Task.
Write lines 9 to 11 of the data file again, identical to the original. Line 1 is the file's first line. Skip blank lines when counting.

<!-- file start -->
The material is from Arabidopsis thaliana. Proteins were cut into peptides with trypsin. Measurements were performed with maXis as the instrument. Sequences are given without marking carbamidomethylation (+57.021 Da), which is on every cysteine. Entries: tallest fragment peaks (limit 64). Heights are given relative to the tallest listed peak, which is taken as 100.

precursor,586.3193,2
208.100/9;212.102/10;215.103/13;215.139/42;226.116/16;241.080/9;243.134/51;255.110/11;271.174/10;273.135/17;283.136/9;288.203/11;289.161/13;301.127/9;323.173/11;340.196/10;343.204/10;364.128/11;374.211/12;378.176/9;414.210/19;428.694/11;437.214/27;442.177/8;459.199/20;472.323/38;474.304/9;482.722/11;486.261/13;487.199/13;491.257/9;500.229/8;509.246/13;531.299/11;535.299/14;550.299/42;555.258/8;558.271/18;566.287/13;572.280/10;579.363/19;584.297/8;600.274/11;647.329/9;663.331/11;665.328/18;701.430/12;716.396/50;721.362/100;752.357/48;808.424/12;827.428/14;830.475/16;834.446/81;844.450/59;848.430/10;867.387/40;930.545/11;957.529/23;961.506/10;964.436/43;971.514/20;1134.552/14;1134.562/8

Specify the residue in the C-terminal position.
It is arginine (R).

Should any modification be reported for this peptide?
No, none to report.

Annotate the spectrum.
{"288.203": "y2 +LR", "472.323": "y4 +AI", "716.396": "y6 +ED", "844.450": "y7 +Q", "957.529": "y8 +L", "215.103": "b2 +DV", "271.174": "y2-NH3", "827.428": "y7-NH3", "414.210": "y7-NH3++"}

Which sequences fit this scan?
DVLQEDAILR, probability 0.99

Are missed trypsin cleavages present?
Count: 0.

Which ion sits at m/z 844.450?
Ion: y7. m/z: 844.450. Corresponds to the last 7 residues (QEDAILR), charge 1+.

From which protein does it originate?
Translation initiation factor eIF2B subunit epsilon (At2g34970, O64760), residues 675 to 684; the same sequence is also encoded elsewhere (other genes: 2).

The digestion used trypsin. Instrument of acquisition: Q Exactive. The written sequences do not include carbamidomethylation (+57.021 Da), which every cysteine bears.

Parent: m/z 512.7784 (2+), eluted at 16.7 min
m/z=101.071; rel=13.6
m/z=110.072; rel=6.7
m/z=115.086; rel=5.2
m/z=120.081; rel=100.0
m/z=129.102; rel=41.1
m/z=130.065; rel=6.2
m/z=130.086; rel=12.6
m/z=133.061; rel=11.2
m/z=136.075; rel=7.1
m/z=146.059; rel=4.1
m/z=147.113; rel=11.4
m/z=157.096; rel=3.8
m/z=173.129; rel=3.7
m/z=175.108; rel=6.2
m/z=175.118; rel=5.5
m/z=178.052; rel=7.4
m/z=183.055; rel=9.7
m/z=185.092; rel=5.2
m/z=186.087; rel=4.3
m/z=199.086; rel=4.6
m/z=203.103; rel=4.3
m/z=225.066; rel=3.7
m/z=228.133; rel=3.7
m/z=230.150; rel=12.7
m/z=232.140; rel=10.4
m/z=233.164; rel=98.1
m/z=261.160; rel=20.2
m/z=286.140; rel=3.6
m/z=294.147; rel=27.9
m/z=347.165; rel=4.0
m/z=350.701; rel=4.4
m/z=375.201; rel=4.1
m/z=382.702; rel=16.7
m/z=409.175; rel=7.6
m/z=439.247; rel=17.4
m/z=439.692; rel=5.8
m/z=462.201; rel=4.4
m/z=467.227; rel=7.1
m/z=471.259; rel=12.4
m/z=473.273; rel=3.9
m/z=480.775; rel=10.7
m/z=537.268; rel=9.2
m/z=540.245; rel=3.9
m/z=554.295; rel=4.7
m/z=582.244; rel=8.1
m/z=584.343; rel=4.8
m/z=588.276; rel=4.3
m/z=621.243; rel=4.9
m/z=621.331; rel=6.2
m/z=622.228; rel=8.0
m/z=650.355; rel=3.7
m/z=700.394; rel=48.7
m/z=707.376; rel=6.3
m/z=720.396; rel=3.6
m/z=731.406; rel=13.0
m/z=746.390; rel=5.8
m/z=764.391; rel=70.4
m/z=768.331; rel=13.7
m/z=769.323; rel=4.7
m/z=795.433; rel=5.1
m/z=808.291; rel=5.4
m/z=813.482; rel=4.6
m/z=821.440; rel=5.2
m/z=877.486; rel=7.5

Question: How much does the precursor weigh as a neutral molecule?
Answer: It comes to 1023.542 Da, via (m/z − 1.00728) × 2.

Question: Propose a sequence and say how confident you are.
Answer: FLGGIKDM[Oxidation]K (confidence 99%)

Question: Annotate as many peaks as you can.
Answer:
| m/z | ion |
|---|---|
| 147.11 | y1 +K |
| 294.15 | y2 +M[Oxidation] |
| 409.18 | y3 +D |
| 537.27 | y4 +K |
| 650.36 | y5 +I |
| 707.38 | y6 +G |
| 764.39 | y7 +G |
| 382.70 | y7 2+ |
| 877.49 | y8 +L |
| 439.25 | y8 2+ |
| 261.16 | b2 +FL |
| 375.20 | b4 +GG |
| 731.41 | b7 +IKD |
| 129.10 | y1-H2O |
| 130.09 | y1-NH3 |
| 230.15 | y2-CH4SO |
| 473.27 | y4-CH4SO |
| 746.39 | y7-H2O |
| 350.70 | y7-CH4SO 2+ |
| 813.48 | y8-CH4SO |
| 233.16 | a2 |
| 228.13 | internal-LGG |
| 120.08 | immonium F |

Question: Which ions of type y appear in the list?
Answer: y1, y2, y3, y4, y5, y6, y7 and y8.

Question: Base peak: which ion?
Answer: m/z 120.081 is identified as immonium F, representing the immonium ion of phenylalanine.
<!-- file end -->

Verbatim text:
{"288.203": "y2 +LR", "472.323": "y4 +AI", "716.396": "y6 +ED", "844.450": "y7 +Q", "957.529": "y8 +L", "215.103": "b2 +DV", "271.174": "y2-NH3", "827.428": "y7-NH3", "414.210": "y7-NH3++"}

Which sequences fit this scan?
DVLQEDAILR, probability 0.99